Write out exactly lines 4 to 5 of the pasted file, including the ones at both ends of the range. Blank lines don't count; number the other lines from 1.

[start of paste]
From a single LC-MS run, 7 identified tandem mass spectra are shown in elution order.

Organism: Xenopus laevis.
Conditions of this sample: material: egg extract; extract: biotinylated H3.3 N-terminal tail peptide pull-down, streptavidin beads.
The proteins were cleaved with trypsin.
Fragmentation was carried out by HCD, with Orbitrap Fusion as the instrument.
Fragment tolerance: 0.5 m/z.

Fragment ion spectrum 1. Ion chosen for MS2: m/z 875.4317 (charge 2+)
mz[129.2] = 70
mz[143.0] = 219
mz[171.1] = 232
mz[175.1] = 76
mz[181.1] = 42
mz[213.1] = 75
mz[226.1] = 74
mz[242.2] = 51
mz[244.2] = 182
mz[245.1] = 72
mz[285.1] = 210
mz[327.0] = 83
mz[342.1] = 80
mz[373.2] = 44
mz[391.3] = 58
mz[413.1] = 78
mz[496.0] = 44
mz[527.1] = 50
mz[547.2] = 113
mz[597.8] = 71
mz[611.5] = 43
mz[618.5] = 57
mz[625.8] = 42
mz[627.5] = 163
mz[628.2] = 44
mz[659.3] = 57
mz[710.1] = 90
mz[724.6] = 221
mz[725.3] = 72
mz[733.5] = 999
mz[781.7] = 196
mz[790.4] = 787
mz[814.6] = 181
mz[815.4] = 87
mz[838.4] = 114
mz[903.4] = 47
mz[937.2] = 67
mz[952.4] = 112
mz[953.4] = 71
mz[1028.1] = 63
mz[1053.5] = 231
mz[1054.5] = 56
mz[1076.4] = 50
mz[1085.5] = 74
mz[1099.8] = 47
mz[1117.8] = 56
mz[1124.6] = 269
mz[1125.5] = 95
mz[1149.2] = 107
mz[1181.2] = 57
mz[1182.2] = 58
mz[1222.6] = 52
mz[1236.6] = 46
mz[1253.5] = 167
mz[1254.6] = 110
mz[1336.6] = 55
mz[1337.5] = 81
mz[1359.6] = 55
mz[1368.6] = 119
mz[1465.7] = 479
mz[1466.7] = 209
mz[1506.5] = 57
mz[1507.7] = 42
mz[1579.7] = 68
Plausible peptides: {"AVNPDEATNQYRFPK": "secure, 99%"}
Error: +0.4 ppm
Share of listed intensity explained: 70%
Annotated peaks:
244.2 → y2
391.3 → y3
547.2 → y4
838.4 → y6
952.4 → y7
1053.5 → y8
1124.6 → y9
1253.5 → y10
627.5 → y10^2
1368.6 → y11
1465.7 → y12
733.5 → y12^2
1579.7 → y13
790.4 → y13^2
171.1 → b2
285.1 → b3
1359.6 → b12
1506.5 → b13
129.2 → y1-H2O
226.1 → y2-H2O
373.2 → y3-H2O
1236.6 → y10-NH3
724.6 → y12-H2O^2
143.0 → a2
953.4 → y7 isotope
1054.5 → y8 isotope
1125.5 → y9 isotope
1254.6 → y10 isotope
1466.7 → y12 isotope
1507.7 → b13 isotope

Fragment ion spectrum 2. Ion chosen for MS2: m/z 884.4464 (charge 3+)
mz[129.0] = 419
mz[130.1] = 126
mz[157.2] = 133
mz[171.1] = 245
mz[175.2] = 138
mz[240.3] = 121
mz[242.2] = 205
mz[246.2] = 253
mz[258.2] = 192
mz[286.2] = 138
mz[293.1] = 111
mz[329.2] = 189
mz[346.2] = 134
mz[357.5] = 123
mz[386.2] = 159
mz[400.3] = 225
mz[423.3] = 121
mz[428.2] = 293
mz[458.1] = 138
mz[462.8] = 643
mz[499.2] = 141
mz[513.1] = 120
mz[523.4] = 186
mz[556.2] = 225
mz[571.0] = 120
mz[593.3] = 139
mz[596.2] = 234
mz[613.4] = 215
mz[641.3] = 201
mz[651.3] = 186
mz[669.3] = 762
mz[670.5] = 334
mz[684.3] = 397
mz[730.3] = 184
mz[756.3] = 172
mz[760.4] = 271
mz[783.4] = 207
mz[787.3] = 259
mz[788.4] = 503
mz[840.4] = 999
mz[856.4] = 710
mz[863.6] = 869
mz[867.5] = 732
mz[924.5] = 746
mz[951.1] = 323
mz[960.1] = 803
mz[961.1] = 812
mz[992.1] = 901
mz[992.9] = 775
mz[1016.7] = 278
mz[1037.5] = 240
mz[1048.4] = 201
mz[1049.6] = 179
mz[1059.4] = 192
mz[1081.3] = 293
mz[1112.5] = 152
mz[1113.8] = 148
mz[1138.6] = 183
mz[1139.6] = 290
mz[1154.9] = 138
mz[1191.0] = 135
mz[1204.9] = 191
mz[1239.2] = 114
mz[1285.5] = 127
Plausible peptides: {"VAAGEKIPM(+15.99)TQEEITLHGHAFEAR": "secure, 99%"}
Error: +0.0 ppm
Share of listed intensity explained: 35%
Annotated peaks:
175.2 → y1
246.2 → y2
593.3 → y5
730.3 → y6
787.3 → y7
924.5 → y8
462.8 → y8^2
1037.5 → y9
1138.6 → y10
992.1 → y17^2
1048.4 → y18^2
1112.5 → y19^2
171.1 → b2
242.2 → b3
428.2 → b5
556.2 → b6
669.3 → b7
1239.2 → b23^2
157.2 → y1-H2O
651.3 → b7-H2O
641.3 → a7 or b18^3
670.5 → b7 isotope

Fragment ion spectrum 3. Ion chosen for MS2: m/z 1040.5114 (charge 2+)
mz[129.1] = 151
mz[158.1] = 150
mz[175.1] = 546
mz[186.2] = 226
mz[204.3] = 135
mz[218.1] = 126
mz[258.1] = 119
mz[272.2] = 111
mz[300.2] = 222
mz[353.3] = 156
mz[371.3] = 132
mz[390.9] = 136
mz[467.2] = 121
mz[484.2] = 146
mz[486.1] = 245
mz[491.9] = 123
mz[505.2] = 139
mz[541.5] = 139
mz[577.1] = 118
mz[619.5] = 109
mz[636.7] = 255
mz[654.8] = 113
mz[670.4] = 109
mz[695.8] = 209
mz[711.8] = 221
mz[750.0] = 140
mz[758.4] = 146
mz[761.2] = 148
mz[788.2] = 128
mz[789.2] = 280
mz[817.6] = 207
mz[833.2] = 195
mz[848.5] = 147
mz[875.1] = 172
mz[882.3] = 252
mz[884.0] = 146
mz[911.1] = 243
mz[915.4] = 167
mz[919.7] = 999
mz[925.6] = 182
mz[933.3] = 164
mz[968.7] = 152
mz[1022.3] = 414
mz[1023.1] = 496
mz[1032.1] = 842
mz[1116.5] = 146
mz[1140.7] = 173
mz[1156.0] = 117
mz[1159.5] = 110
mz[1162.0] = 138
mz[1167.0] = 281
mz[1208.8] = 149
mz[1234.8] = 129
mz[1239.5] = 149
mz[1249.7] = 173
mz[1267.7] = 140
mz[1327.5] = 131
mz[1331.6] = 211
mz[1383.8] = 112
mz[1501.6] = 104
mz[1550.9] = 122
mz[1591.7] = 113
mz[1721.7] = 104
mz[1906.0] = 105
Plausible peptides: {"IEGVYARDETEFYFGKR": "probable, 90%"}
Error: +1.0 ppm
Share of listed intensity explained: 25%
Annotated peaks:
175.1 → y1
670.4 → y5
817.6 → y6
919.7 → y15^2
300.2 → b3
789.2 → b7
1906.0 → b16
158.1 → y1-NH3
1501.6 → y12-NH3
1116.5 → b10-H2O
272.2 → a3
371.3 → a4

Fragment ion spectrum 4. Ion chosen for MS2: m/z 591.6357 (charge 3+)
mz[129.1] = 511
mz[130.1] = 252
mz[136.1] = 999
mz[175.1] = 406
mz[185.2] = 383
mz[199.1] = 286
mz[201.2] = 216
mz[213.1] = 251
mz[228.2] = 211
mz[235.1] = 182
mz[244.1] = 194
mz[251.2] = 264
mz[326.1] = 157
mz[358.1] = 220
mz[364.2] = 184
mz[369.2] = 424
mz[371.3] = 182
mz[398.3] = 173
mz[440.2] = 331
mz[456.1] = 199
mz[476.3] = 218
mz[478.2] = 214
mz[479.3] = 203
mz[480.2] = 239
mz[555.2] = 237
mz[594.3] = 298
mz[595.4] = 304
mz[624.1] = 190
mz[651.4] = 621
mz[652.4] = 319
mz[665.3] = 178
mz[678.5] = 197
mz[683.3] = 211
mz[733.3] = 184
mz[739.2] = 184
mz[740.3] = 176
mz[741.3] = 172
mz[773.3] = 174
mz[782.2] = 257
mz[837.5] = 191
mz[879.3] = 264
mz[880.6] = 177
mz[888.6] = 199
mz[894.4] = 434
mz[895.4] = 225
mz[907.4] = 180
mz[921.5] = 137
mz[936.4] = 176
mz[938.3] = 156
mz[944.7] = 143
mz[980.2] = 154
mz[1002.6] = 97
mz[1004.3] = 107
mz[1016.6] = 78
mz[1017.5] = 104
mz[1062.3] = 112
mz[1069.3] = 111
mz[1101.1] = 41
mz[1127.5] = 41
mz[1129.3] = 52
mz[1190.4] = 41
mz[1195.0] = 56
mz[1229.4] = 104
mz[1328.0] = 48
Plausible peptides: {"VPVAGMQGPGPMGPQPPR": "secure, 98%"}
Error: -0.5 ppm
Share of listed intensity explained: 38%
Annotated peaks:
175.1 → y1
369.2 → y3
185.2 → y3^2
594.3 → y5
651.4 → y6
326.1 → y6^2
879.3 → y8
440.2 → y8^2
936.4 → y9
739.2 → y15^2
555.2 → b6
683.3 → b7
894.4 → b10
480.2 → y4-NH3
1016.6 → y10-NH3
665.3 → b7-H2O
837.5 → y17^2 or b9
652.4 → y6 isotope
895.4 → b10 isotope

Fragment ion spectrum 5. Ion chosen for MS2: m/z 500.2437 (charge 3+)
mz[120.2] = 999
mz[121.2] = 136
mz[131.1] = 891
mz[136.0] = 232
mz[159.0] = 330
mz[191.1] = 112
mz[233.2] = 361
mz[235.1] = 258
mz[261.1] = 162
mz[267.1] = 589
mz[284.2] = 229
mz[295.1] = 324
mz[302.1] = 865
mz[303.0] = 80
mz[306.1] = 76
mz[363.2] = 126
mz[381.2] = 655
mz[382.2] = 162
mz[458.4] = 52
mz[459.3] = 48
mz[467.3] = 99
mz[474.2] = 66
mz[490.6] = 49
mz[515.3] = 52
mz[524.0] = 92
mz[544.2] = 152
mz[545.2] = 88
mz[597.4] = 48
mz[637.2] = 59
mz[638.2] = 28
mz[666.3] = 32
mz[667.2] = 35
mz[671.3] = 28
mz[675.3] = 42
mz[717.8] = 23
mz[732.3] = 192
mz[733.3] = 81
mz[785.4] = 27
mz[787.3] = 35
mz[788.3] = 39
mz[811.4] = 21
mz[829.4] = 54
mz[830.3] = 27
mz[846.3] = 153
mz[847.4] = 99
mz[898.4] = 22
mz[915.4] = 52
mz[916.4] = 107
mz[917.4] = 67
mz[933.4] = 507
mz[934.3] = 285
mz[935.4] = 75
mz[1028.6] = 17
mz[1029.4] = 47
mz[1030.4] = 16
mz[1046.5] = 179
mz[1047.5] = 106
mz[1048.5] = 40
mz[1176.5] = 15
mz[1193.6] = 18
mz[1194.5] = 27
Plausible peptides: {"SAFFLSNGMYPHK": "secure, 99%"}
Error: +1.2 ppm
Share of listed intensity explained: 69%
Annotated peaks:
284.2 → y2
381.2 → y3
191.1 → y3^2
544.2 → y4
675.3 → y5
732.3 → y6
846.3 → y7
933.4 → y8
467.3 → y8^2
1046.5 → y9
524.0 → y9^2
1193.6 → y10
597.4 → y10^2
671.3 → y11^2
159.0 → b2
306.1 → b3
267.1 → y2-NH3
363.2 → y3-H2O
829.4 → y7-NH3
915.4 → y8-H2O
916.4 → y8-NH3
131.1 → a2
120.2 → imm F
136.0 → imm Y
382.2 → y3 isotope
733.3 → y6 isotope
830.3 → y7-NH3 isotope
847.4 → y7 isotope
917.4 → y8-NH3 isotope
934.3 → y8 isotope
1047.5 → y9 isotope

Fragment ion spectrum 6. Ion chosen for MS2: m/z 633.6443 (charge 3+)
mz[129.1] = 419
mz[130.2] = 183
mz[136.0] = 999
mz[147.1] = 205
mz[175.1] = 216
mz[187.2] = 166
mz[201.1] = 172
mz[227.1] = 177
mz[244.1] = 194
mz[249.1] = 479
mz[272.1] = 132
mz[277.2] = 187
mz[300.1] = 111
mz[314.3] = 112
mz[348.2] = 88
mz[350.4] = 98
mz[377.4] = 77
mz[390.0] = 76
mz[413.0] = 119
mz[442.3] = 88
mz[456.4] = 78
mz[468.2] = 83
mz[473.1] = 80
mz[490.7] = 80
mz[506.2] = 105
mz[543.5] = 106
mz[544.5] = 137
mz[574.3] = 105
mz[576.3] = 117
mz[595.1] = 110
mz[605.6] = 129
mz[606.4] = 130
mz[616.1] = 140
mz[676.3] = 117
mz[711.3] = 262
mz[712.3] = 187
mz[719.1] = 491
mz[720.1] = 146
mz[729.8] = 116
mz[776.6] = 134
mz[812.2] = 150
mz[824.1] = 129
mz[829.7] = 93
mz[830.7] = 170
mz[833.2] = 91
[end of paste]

The proteins were cleaved with trypsin.
Fragmentation was carried out by HCD, with Orbitrap Fusion as the instrument.